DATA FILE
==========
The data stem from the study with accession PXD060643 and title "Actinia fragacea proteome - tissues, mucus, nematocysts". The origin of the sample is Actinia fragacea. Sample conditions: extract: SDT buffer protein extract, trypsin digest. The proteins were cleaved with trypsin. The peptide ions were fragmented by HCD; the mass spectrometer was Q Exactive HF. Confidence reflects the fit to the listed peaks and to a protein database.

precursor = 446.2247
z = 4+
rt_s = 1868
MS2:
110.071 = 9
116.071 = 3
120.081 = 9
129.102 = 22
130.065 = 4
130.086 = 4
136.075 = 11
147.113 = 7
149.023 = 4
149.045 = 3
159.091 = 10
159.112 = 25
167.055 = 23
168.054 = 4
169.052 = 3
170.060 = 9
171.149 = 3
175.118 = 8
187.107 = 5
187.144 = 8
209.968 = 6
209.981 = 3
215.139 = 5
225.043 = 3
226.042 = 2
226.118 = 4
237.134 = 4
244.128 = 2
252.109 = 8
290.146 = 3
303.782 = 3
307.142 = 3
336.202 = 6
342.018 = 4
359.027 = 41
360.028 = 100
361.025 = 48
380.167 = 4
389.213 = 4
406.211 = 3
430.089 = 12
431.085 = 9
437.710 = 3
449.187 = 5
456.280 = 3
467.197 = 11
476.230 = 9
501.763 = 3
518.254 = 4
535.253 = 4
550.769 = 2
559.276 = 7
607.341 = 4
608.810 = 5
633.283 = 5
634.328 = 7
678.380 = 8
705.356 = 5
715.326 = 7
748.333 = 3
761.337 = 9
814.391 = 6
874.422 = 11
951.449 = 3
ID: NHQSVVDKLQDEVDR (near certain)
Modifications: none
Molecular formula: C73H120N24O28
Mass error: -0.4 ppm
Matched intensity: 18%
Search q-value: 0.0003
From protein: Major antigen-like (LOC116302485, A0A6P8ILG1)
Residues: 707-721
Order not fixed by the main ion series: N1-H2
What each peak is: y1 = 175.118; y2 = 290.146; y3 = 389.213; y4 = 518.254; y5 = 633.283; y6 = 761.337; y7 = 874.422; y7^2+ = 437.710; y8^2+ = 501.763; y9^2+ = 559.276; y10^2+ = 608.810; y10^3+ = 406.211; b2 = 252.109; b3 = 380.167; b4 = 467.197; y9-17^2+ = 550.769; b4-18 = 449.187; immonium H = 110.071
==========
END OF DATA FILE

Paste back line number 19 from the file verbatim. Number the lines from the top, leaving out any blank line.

168.054 = 4